by Linda Weatherseed
Talking with children about death is one of the hardest conversations a parent will ever have. After all, a parent’s primary instinct is to protect their children from suffering, and death is a scary subject, fraught with peril if misunderstood.
Parents frequently ask us how to explain the death of a family member to a young child. We tell them that it is very important to be as honest as possible, bearing in mind their child’s age. This is because a child’s ability to understand death depends very much upon his or her developmental stage. Preschoolers, for example, are unable to understand the finality of death. They believe that death is reversible and that the person who died can come back or can be visited.
One mother I recently worked with had an unusually difficult time trying to explain her husband’s sudden death to her five-year-old boy. She thought the news might go easier if she avoided using the word “died,” so she told him, “Daddy has gone to sleep.”
Naturally, being five, the child just assumed his father was taking a long nap and would wake up at some point to rejoin them. But, instead of soothing the child, this misinformation only served to create confusion and fear when Daddy didn’t come back. The little boy became fearful of sleeping, scared that he wouldn’t wake up, just like the story he’d been told about his father. He also feared losing his mom when she went to bed.
It’s normal for a death to disrupt a young child’s sense of security: they wonder, “Why did Daddy die? Who will take care of me if Mommy dies too?” And confusion about the nature and causes of death only makes matters worse. Regressive behavior becomes common. Preschoolers often revert to thumb sucking, bedwetting, separation anxiety and clinginess.
As a society, we are generally not good at talking about death. It’s a subject we try to avoid. Grief is a natural reaction to loss for children and adults alike, and within each of us is the capacity to heal. But we must remember that children grieve differently than adults do. Unlike adults who generally grieve intensely and for longer periods of time, children will fluctuate between sadness and play. Because children are not able to verbally express their feelings through words, their grief is often displayed during play. Parents might mistake this as a sign their child is not feeling any sadness, when in fact, they are.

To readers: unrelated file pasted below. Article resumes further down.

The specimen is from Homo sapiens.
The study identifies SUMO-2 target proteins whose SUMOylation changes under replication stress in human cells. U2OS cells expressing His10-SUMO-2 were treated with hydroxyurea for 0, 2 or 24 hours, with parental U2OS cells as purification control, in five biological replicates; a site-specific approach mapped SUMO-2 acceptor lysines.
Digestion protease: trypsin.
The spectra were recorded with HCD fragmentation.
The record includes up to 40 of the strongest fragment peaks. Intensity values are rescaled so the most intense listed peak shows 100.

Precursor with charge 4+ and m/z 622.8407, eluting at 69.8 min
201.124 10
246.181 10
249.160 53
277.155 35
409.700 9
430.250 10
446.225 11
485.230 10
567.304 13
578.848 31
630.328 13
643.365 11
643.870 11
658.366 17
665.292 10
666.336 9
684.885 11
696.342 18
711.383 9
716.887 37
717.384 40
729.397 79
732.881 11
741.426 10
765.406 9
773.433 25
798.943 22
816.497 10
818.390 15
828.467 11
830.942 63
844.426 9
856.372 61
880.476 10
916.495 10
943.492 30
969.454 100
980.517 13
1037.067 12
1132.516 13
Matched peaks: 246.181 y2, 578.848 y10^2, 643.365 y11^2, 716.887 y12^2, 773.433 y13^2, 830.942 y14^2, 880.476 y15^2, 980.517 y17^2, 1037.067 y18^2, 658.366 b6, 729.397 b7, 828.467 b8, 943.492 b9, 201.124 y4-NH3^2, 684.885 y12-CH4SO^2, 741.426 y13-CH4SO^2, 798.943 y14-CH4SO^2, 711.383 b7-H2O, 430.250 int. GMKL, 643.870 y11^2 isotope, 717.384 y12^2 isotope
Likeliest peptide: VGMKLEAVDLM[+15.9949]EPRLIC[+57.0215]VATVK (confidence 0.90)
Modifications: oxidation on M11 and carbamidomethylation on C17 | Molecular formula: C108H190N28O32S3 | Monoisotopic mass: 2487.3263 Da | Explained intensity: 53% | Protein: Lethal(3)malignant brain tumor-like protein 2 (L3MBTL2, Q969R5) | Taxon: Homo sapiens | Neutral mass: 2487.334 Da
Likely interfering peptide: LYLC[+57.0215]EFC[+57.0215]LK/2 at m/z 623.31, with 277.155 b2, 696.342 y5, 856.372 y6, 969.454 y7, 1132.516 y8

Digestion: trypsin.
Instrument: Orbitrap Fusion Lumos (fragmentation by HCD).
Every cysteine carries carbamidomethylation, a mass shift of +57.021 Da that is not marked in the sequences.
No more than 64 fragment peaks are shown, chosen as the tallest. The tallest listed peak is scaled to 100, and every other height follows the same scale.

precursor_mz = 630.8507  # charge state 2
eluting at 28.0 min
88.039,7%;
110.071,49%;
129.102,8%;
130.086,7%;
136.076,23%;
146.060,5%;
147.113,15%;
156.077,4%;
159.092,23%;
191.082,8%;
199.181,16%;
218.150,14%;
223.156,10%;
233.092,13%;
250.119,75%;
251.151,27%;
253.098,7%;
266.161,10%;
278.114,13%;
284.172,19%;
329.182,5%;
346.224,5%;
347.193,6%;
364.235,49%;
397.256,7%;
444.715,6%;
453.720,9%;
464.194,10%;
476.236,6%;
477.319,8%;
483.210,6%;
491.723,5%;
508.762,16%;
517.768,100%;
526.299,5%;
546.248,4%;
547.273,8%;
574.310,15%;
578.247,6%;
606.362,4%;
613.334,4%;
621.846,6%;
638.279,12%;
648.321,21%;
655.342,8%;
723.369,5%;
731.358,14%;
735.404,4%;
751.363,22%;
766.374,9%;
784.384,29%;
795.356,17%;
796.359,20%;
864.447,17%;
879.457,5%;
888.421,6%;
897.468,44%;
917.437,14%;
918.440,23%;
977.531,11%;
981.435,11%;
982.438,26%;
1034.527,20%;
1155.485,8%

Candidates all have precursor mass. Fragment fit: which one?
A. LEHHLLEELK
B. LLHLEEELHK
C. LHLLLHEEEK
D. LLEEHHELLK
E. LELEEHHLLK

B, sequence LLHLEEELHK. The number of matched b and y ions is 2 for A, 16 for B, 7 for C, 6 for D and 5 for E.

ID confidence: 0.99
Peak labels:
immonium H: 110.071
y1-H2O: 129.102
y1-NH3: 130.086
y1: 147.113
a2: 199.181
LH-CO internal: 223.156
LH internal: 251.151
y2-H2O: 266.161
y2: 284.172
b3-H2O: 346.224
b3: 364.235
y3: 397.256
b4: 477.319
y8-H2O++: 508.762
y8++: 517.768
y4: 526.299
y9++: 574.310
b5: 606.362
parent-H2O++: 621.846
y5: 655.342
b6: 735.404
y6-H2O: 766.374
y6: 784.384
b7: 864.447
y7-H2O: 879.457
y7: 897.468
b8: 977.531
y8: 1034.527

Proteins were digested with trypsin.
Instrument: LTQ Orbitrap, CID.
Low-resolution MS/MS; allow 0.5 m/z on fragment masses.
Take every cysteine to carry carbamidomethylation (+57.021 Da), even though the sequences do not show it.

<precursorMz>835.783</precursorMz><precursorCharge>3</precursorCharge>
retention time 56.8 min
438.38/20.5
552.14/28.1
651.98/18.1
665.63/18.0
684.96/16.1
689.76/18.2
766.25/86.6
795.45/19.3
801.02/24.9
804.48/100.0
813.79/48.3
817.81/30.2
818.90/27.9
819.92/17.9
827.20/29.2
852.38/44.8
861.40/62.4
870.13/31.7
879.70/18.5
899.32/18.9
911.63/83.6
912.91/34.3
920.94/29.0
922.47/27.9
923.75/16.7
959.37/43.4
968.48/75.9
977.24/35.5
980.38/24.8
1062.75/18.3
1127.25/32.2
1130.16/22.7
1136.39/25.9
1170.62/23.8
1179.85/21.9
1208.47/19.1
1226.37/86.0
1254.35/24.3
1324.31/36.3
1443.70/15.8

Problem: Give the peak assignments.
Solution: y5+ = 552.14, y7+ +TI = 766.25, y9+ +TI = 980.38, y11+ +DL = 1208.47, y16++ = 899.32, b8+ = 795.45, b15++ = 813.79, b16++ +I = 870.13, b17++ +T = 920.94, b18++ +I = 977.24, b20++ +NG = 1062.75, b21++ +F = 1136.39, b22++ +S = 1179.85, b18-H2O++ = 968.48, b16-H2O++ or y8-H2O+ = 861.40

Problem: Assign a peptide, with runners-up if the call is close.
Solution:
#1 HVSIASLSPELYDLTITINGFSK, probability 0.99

Here are some general guidelines for explaining death to children:
- Tell the child about the death as soon as possible. Do not wait for “the right time.”
- It’s much better to tell the truth, and it’s okay to admit you don’t have all the answers.
- Create an environment that lets the child know they can talk about this any time — this is not a taboo topic.
- Answer questions over and over if needed.
- Avoid using euphemisms, such as the loved one “went on a trip” or “went to sleep,” etc. This will only confuse the child.
- Listen to questions closely and ask follow-up questions to make sure you understand what is being asked and why. Answer only what is being asked. Keep it simple and honest.
- Pay attention to body language. If the child is antsy, wait for another time when the child seems receptive. It’s better not to pressure or force a child to talk about their feelings. They will open up when ready.
- Maintain structure and routine.
- Reassure the child that you plan to always be there to look after them.
- Don’t discourage any questions or discussions of the deceased loved one. Instead, help the child form memories by encouraging them to talk about the person who’s gone.
- Don’t be afraid to let your child see you cry, but try not to lose control in your child’s presence.
- Give extra hugs.
Lastly, it’s never too late to remedy a bad situation. If you feel you’ve made a mistake in your explanation about death, do not hesitate to turn it around and be honest with your child. The mom who told her son that “Daddy has gone to sleep” found a counselor who helped her come up with the right words for her son. Parents should be the first educators about life and death for their little ones. Not TV. Not video games. Not fairy tales or other kids at school. And there are many excellent resources, including support groups and some wonderful illustrated books and magazines, to help children of all ages process their emotions regarding the death of a loved one. For a comprehensive list of resources, visit Centering.org.
Linda Weatherseed is the coordinator of The Den for Grieving Kids, a Family Centers program offering bereavement support to children and families living in Fairfield County, CT. For information, call 203-869-4848 or visit www.familycenters.org.